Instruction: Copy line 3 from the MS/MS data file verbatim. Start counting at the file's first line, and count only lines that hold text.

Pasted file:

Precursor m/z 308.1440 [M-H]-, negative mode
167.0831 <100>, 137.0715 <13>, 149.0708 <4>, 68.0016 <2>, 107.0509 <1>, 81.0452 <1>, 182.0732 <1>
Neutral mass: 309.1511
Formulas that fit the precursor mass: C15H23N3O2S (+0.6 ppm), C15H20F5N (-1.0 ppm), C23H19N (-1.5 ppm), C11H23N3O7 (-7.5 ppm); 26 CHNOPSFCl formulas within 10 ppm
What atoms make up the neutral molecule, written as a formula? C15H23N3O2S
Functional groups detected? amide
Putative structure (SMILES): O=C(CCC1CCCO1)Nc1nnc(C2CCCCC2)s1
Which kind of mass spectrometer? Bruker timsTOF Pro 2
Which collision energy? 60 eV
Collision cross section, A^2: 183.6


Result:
Neutral mass: 309.1511